If you happen to be enjoying a view of your tank during the day and see a long nose and huge eyes sticking out of the substrate, that’s just your Fire Eel doing some daytime burrowing.
Covered with scales, the Fire Eel’s long, snakelike body is dark brown with 4 stripes placed laterally. These stripes have either red or orange hues and have spots that vary depending on the age of the eel and the condition of your tank.
The dorsal fin of the Fire Eel is divided into two parts, and it has a tail that is fully developed. The dorsal and anal fins are long and narrow and located near the end of the caudal fin. Interestingly, Fire Eels have no abdominal fins.
In terms of size, you can expect your Fire Eel to reach a maximum length of 20 inches (60.8 cm); if they were in the wild, they would be much bigger, reaching a length of 3.3 feet, or about a meter.
Even at 20 inches, the Fire Eel is one of the largest spiny eels in the aquarium hobby. There are a couple of theories about why the Fire Eel does not get to be as large in captivity. One is that it is difficult to recreate the water conditions that the eels have in their natural habitat; the other is that even with a very large home aquarium, there is not enough room for that kind of growth.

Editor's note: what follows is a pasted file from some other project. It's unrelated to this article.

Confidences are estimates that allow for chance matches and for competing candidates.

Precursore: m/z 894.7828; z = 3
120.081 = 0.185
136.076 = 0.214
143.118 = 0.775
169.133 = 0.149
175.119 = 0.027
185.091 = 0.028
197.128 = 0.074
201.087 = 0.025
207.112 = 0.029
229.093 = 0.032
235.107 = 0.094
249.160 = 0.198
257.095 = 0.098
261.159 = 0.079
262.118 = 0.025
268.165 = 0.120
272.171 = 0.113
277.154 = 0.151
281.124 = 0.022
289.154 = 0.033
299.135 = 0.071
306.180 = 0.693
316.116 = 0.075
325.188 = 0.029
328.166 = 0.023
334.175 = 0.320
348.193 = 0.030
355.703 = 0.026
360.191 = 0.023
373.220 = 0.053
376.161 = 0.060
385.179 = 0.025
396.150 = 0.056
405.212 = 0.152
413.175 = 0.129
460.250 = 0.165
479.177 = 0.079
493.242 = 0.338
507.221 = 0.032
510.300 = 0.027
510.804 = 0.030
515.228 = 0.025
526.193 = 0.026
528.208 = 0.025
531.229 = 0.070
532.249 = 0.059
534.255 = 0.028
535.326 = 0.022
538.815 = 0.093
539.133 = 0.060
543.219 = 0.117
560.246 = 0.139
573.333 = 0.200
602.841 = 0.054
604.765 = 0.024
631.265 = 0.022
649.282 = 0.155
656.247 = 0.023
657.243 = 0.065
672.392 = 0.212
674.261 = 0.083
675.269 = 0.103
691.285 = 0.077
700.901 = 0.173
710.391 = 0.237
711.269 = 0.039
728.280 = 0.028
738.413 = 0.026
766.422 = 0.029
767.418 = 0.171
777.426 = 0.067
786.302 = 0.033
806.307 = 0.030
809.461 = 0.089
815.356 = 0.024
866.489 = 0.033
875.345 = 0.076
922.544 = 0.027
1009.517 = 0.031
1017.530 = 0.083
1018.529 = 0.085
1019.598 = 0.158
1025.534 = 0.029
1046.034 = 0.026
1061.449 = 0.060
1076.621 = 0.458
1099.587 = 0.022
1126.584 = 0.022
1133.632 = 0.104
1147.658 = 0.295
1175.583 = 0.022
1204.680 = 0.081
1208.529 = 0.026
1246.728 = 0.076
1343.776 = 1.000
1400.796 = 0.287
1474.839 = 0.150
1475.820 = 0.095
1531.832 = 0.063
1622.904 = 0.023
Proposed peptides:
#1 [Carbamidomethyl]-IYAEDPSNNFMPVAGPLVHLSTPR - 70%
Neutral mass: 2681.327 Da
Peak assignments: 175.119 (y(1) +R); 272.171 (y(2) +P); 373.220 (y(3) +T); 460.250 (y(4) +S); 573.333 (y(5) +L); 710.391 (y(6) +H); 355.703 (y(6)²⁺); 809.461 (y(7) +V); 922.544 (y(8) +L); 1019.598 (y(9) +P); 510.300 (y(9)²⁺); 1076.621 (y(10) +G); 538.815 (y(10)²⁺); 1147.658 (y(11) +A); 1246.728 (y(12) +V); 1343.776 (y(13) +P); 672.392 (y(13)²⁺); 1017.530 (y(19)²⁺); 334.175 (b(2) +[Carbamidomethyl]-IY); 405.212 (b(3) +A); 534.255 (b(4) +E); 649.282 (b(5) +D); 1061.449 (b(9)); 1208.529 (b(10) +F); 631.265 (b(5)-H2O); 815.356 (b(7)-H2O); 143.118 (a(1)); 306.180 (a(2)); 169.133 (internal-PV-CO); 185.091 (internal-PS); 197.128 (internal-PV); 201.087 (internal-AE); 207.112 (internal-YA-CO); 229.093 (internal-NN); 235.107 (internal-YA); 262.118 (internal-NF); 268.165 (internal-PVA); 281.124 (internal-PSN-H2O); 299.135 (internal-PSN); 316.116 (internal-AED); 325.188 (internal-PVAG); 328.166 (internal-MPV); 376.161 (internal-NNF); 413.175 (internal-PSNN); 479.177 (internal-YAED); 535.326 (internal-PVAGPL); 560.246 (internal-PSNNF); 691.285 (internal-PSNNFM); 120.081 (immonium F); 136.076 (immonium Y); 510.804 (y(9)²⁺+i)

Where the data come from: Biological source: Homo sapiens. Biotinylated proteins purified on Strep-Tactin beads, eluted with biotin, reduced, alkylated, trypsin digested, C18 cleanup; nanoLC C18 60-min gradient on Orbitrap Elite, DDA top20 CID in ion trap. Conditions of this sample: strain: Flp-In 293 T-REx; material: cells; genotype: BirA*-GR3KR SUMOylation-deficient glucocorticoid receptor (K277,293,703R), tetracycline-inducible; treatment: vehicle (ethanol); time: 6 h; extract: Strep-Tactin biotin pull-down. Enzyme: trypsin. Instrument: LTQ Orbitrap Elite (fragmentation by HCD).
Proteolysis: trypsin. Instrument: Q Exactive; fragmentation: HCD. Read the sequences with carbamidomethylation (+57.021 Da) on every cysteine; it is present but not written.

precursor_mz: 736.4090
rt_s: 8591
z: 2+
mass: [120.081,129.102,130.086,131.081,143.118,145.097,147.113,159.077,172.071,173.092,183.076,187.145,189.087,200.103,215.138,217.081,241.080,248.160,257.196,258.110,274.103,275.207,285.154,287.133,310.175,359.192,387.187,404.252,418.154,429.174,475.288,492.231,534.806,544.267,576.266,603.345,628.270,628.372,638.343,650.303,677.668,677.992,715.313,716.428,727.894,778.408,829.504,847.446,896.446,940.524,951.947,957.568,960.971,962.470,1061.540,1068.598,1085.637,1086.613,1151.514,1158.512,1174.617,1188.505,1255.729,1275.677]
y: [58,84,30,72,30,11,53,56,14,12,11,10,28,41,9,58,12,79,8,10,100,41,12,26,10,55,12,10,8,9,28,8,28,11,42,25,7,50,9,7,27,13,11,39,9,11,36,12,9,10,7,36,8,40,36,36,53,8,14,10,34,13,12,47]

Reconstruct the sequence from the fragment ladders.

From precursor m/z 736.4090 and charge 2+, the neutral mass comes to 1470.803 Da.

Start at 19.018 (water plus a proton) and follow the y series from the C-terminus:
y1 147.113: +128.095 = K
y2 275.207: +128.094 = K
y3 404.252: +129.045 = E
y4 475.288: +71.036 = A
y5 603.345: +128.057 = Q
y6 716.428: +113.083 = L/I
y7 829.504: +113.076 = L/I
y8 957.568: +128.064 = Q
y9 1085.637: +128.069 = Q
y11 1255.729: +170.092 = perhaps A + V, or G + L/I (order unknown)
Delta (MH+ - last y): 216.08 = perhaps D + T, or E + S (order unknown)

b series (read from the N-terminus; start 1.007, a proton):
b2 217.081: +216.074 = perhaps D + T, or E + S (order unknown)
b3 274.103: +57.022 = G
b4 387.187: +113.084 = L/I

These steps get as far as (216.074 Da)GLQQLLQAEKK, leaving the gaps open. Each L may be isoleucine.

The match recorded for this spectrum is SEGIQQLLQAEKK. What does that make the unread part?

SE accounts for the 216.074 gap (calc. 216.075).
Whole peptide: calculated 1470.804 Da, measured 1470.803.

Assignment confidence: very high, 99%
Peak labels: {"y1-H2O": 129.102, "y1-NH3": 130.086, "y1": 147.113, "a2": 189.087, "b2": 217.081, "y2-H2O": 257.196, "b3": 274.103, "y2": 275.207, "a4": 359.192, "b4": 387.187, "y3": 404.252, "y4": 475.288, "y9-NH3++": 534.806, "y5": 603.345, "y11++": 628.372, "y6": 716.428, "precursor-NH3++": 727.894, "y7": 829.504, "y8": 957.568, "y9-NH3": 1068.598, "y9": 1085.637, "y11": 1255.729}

Male and Female Characteristics
It is possible to discern between female and male Fire Eels. The male is more brightly colored and is a little thinner. The female, on the other hand, has a dull hue and is larger. The differences are easier to spot during breeding when the male’s color becomes even more intense.
Habitat and Tank Conditions
Because the Fire Eel grows to be so large, you will need an 80-gallon tank at a minimum, or about 350 liters. Fire Eels grow quickly, so don’t expect to be able to start out with a smaller tank and then upgrade–they need the space immediately.
For optimal quality of life, it is best to recreate the conditions that Fire Eels have in the wild. Even if they are bred in captivity, they still have the internal wiring for the same kind of environment. In their natural habitat in Southeast Asia, they burrow in the mud, so endeavor to create a muddy area.
The substrate should be thick since they like to dig–aim for 2 inches of fine sand, or 5 cm. Make sure it is fine so that it does not damage or scratch this bottom dweller.
Again, plentiful hiding places are a must for Fire Eels, and you should avoid rooted plants, opting instead for floating plants that they can not dig up. Because they are nocturnal, lighting should be dim, so the floating plants will help filter out bright light.
In addition to large driftwood and rocks, you could turn a flower pot on its side; your Fire Eel will happily seek refuge inside.
You also want to make sure that your tank has a tight-fitting lid since the Fire Eel is a bit of a Houdini and might very well escape if the lid is loose or absent.
Fire Eels need constant water flow that is well oxygenated. To ensure optimal conditions for your Fire Eel, perform regular water changes, and make sure you have a strong filter because Fire Eels like water that is very clean.